In a separate presentation, Rogers demonstrated an electronic eyeball camera. Individual photodetectors were printed onto a flex substrate and wired together with serpentine interconnects. The array was then transferred to the inside of a hemispherical case the size of a human eyeball, with a simple lens that does not require peripheral correction for a planar detector. In the same talk, he showed a conformal brain monitor consisting of an array of 288 detectors with seven transistors each, designed to detect brain activity by sitting directly on the outer brain tissue. (A call for demonstration volunteers went unanswered.) As if flexible were not impressive enough, Rogers also demonstrated how to induce systematic folding of a large-area thin silicon membrane on an elastic substrate, allowing it to stretch 10%-20% in any direction without rupture. With periodic surface treatment of the elastic substrate to differentiate adherent and delaminated zones with the silicon membrane, stretchability of 100%-150% can be achieved.

Jonathan Melman of Intematix, Inc. developed a high-throughput optical screening method for metal hydride systems that are critical to the storage and release of H2 for large-scale fuel cell applications. The catalyst alloy library is sputtered onto alumina or graphite fiber paper to encourage discrete catalyst sites rather than continuous thin films. The library is then treated with a metal hydride slurry and tested in a window cell that operates up to 350°C and 600 psi H2 (nervous people need not apply). Optical properties are monitored for transitions associated with hydrogen uptake and release. The procedure and apparatus were qualified using a known material system; thus new candidates for further study can be screened rapidly.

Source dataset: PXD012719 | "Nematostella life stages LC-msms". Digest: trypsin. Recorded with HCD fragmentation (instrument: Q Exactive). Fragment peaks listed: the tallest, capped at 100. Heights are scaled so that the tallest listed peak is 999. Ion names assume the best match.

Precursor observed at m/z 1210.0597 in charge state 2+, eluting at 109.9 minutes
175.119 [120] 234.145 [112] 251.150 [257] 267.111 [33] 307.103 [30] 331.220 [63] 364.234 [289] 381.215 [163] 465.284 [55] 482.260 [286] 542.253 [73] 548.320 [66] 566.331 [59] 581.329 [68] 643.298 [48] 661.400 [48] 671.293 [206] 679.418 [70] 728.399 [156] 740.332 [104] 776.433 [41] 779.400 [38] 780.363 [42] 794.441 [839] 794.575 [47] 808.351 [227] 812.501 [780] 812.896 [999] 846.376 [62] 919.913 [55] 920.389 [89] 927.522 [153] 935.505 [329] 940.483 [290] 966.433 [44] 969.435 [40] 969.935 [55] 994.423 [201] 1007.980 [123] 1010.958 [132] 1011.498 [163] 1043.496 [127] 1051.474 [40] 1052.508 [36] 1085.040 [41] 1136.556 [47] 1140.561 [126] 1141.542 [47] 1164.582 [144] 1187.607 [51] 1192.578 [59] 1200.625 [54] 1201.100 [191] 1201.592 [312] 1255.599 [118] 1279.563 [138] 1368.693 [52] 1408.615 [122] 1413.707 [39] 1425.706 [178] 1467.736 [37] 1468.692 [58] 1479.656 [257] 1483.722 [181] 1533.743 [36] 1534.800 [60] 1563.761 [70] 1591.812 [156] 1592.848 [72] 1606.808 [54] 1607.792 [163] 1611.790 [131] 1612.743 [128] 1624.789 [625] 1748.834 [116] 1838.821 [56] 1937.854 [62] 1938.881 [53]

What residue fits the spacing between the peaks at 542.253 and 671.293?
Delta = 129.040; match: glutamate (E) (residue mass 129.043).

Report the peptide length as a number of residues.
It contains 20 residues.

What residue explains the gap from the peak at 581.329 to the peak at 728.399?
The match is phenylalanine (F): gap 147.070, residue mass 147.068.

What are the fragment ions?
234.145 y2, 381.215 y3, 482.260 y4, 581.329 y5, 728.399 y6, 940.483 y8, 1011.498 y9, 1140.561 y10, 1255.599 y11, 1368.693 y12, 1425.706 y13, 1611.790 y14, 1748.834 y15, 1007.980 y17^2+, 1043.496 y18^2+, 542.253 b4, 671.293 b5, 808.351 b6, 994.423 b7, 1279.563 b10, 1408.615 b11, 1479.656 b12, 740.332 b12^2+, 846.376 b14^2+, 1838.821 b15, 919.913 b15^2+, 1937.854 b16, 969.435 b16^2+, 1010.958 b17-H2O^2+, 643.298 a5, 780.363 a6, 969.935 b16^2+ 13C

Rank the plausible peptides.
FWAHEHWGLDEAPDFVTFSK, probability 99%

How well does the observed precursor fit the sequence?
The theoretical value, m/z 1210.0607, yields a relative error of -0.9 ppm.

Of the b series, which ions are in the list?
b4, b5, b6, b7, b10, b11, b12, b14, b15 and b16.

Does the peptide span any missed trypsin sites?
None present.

Kentaruo Sawano of Musashi Institute of Technology (the MIT of Tokyo) presented an elegant application of CMP to a fundamental problem with SiGe strain channels. The lattice mismatch between the Si substrate and the SiGe buffer can propagate to the layer surface, resulting in a roughness of ~20nm. This imperfect planarity degrades optimum electron mobility in the strained Si or strained Ge layer deposited on top of it. Sawano reduced the SiGe roughness from 23nm to 0.5nm by removing a 200nm layer of SiGe with a CMP process that is essentially a replica of the process used for silicon wafer final polish. He then replaces the lost SiGe with another deposition, restoring the lost material but with a fresh, planar surface. The resulting strain channel layer showed mobility as high as 520,000 cm2/Vsec.

The big tease of the meeting from my perspective came from Rajiv Singh of the University of Florida, in collaboration with startup Sinmat of Gainesville, FL, who spoke in broad terms about the concept of “digital CMP” which has been demonstrated on a modified Westech 372. In a DCMP environment, the removal rate can be held constant, independent of down force and slurry flow rate — behavior that is decidedly non-Prestonian. Non-uniformity across the wafer was <2% with minor edge effects. For more information, we will all have to wait about another six months.

Michael A. Fury, Ph.D, is senior technology analyst at Techcet Group, LLC, P.O. Box 29, Del Mar, CA 92014; email [email protected].